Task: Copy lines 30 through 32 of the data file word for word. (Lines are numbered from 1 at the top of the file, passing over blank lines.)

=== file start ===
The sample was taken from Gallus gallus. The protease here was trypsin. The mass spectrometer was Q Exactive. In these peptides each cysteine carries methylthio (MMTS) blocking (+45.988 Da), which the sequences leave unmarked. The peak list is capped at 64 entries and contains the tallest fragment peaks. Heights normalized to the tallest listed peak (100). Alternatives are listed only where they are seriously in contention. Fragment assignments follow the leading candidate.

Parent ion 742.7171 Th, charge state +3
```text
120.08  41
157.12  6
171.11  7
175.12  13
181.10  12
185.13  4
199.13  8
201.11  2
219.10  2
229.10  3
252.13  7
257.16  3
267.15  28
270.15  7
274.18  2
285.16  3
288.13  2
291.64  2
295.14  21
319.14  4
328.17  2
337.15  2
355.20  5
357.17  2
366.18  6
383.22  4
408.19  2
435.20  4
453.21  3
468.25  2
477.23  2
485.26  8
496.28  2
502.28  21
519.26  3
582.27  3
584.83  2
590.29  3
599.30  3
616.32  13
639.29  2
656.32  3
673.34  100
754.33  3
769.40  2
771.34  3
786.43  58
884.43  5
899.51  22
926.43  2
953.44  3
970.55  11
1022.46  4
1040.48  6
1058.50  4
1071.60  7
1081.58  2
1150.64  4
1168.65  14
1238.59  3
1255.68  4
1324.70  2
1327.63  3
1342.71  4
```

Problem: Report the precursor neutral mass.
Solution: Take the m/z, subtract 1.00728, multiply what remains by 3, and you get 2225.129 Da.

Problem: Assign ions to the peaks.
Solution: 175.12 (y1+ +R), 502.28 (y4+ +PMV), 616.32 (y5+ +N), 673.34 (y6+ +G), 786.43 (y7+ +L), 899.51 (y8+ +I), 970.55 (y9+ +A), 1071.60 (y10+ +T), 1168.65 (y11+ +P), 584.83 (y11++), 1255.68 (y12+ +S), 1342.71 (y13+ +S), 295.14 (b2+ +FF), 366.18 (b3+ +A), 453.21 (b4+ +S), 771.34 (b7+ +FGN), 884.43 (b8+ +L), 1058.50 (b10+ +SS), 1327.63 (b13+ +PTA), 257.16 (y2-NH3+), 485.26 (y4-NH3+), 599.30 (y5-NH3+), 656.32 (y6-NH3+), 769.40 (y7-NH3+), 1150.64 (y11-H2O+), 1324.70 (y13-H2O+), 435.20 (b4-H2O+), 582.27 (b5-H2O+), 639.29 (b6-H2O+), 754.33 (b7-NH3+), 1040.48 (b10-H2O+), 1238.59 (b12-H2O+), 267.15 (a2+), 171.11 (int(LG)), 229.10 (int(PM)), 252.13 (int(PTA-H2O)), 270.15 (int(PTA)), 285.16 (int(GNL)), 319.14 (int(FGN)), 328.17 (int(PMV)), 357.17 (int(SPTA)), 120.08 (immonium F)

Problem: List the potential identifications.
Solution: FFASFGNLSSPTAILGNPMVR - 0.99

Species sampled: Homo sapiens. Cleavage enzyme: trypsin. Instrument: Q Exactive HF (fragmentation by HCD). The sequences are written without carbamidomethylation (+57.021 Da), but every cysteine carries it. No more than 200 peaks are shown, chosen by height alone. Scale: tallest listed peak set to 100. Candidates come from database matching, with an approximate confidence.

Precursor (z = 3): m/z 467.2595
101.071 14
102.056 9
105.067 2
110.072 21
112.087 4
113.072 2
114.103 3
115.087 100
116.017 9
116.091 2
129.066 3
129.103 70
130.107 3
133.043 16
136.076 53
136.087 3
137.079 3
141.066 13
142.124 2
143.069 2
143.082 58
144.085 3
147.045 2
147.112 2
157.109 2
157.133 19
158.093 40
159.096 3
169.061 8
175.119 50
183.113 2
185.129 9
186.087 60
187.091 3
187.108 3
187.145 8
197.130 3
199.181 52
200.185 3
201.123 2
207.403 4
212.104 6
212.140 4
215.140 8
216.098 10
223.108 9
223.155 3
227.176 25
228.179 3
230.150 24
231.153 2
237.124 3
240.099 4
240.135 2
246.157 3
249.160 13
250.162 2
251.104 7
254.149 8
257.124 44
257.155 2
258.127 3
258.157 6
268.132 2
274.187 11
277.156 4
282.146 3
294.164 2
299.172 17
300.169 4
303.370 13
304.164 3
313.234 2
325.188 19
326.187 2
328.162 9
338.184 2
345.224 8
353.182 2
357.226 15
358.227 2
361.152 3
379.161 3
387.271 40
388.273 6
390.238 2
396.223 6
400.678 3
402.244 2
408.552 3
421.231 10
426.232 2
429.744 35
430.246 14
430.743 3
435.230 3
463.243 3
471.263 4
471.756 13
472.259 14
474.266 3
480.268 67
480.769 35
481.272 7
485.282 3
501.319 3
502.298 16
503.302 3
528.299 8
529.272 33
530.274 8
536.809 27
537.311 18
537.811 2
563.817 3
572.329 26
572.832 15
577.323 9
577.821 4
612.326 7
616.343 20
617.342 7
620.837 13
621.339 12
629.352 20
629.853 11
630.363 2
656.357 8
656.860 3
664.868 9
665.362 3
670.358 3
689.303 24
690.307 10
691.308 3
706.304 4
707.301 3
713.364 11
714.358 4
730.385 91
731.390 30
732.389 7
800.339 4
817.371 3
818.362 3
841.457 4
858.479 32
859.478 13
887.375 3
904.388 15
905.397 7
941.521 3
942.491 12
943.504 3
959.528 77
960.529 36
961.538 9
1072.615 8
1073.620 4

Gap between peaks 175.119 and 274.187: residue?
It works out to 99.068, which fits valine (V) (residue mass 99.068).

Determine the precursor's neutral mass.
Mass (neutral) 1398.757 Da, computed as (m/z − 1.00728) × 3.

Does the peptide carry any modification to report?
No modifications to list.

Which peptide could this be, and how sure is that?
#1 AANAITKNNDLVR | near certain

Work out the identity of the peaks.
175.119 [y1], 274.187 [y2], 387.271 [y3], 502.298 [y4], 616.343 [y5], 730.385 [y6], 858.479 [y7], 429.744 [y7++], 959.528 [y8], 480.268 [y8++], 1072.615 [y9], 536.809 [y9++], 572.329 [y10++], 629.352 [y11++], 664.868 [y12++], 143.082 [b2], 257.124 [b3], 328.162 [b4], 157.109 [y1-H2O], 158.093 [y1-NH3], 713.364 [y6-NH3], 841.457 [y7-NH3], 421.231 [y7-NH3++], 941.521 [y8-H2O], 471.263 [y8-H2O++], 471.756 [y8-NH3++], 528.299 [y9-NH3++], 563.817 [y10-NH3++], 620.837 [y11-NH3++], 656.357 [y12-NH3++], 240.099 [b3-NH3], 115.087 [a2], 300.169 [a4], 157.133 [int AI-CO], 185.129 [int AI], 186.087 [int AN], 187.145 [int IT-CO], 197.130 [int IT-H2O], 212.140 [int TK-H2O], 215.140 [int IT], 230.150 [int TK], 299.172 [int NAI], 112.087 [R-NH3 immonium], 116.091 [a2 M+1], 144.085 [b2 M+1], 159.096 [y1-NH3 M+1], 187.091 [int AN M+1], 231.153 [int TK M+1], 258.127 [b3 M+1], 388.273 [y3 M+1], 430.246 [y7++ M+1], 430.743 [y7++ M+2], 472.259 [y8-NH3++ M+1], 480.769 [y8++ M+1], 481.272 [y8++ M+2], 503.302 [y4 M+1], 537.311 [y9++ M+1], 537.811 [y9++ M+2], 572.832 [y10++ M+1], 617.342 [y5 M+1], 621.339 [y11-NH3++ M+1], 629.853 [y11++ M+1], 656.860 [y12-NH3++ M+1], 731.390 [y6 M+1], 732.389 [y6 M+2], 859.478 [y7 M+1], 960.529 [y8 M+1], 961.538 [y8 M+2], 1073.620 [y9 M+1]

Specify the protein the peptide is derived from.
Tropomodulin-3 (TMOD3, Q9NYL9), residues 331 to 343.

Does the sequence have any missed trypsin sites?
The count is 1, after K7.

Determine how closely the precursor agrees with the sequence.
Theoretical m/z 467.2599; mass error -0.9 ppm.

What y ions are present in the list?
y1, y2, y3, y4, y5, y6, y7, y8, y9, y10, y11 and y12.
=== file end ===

408.19  2
435.20  4
453.21  3